There is no transmission in the traditional sense, just a single fixed ratio (1:8.28) gear. That means smooth, strong instantaneous oomph.
It uses an iron block, alloy heads and common rail direct-injection with peak power of 190kW developed at 4000rpm, and a stonking 600Nm of maximum torque arriving at 2250rpm. That power number is 20kW down on the European version, with similar reductions applied to other VW models due to Australia’s status as an extreme climate market.
Drive goes to all four wheels via an eight speed automatic transmission, with a centre diff (in the transmission) enabling the system to send up to 70 per cent of drive to the front wheels and up to 80 per cent to the rear.
Tesla Model X9/10
The P100D has a 100kWh battery pack which is stored under the floor. The NEDC official range for the P100d is 542km, but in reality Tesla says that your range on a full charge is about 100k less than that.
The 100D also has the 100kWh battery, but with a range of 656km NEDC. Following on from that is the 90D with a 90kWh (489km) and the 75D with the 75kWh battery (417km).
Charging through one of Tesla's Supercharger stations will put 270km into the battery in 20 minutes, while the wall unit which comes free (you have to pay to install it) will top it up at 40km per hour. There's also a charging cable which will plug straight into your power point at home – it's a lot slower at about 10-15km per hour but fine as a last resort.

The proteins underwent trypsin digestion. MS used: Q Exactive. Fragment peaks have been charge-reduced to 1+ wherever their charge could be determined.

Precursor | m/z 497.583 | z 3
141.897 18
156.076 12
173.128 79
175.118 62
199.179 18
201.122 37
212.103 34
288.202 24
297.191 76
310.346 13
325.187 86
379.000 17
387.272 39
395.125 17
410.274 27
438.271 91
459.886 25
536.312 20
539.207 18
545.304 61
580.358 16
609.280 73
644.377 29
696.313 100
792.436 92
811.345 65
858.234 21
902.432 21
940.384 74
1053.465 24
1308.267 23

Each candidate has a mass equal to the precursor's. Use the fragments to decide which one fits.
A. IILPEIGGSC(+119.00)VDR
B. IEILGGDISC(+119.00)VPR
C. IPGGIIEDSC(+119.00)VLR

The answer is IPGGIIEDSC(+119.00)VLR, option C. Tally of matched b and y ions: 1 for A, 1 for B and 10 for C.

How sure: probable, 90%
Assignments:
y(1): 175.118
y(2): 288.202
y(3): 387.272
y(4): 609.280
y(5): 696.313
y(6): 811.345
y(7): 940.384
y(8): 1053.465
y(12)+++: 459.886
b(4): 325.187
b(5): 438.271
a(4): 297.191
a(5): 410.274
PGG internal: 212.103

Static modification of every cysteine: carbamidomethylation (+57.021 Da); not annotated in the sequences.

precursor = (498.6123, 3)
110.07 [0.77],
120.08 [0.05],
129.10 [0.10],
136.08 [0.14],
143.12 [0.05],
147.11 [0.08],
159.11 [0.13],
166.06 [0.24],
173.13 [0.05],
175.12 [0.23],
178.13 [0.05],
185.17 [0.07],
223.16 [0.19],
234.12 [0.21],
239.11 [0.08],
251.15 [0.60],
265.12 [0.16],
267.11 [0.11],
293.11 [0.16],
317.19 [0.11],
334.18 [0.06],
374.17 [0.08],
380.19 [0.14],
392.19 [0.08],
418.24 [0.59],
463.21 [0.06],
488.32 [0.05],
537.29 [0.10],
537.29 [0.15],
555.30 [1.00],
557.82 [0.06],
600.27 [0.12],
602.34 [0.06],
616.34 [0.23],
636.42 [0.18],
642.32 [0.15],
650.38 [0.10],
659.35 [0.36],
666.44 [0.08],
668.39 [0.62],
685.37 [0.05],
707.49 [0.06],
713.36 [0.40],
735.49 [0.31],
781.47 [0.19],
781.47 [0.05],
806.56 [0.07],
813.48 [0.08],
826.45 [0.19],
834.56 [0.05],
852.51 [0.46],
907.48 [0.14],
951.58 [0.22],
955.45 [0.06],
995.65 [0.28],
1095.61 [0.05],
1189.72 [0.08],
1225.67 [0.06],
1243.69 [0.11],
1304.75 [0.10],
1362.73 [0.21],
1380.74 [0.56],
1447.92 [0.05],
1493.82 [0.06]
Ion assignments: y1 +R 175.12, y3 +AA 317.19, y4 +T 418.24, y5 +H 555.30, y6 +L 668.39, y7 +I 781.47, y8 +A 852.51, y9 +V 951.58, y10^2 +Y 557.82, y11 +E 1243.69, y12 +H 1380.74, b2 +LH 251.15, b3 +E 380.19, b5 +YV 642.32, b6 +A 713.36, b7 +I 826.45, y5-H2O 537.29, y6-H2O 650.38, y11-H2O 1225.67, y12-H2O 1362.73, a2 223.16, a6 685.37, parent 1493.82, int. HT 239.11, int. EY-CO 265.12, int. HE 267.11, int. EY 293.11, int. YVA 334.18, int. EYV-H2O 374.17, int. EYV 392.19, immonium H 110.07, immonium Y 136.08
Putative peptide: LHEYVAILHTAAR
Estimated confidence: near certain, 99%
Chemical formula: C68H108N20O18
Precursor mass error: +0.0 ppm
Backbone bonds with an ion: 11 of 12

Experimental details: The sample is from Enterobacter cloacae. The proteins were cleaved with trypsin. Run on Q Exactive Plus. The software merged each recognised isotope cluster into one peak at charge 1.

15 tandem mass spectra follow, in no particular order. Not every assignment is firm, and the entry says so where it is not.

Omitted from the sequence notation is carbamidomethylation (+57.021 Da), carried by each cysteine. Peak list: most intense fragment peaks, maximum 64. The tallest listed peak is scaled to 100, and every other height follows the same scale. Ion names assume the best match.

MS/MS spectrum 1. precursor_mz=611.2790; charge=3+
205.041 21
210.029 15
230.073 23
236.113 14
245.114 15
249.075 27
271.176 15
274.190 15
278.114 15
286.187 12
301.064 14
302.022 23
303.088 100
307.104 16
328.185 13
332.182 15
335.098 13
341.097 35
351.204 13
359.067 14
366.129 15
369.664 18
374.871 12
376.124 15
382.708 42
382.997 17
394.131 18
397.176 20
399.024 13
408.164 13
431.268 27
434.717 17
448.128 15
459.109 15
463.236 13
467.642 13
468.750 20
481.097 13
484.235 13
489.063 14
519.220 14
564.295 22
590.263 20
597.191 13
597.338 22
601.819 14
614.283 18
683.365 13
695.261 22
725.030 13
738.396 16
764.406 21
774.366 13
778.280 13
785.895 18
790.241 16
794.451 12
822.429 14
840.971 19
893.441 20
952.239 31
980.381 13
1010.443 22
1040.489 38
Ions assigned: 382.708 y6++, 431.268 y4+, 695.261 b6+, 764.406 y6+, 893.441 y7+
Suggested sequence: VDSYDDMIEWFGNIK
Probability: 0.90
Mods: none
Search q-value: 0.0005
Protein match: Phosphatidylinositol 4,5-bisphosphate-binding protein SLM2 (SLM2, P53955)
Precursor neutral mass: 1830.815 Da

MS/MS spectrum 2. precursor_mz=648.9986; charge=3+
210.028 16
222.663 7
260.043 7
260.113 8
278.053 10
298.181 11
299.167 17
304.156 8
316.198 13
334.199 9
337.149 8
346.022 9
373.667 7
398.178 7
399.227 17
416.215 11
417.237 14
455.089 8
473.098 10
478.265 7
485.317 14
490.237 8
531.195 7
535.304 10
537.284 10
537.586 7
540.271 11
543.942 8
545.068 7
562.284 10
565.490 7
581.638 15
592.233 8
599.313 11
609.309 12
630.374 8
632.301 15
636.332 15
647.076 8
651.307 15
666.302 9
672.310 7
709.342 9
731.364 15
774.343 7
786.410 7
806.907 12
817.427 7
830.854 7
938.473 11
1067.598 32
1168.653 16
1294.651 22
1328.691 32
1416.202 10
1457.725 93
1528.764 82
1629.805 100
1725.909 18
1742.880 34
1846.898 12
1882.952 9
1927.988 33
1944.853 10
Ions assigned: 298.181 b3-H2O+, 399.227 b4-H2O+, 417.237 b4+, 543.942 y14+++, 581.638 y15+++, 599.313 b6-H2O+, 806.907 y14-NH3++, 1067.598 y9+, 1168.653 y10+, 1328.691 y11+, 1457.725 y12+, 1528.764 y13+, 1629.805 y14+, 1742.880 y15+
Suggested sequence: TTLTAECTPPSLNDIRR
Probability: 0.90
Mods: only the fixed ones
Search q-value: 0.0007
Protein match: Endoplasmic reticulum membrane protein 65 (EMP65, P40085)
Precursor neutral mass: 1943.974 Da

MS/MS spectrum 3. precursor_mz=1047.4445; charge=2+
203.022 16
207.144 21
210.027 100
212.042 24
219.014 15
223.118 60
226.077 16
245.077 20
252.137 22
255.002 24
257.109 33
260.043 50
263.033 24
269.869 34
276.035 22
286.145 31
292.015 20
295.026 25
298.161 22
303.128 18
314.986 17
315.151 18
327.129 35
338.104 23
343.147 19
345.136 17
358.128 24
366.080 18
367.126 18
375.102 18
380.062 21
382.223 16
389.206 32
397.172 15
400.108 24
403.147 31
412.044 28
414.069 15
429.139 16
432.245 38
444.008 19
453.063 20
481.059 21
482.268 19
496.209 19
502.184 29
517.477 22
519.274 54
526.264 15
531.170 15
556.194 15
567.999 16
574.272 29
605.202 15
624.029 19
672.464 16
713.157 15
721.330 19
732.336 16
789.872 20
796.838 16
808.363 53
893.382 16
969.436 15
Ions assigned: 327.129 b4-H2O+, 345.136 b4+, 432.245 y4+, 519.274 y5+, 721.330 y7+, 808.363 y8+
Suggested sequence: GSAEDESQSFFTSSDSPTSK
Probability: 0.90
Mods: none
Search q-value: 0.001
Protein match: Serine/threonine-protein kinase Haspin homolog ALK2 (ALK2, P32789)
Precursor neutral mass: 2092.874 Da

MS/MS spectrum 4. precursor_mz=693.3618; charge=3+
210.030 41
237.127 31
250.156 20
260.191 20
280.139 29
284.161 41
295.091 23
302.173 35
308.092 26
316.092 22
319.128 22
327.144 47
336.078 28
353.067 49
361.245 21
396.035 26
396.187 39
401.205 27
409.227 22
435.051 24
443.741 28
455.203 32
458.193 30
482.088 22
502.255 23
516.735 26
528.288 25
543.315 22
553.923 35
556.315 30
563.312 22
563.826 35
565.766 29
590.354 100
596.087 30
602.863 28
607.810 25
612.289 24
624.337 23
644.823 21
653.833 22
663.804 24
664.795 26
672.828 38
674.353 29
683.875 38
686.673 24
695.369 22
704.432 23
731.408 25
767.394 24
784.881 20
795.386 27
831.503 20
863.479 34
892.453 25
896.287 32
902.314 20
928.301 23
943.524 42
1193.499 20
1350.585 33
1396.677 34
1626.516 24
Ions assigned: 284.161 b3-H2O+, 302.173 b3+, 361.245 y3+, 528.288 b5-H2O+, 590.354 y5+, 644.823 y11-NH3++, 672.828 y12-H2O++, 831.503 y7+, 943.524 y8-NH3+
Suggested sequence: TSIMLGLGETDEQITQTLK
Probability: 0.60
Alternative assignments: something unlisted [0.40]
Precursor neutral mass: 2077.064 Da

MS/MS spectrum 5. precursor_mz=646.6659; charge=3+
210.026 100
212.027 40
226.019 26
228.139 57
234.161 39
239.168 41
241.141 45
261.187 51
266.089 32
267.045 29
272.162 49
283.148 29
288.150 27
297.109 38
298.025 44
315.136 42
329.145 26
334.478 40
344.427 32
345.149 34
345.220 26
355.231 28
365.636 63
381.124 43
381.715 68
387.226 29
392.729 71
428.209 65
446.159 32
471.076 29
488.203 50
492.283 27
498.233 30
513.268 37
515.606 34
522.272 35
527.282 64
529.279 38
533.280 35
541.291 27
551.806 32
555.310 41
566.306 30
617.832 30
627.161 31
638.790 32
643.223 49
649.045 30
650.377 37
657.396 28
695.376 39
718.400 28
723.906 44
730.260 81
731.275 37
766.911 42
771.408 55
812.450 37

Claimed fuel economy for the combined (ADR 81/02 - urban, extra-urban) cycle is 7.4L/100km, with CO2 emissions pegged at 194g/km.
Over two days of mostly highway running on the launch drive program we weren’t able to match that number, with the on-board computer ranging between an average of 10.0-12.5L/00km.
The fuel tank is able to swallow 75 litres of diesel, which translates to a range of 600km on our launch drive figure, and just over a thousand kays using the ADR claimed number.
Tesla Model X9/10
I've had a couple of brushes with car sickness in the past, but never as a driver – until now. So full-on is the Model X P100Ds acceleration and my need to drive every car like it's a rally stage that I managed to make myself a little bit... ahem queasy.
It's not so much car sick, as train sick because piloting the Model X is like driving a high speed train – you've got that instantaneous sledgehammer acceleration, you're seated fairly high and the view from the cockpit with the giant windscreen (the largest in production) is cinematic. The bonnet is short and dips away so much so that the base of the windscreen appears to be the front of the car. Combine this with almost total silence and the only indication that you're travelling at warp speed is what feels like a punch in the guts and the landscape rushing towards you.
It's almost totally silent because there is a faraway hum of electric motors and I also picked up a bit of wind noise that seemed to come from around the rear doors. Apart from that the cabin is so well insulated there was next to no road noise.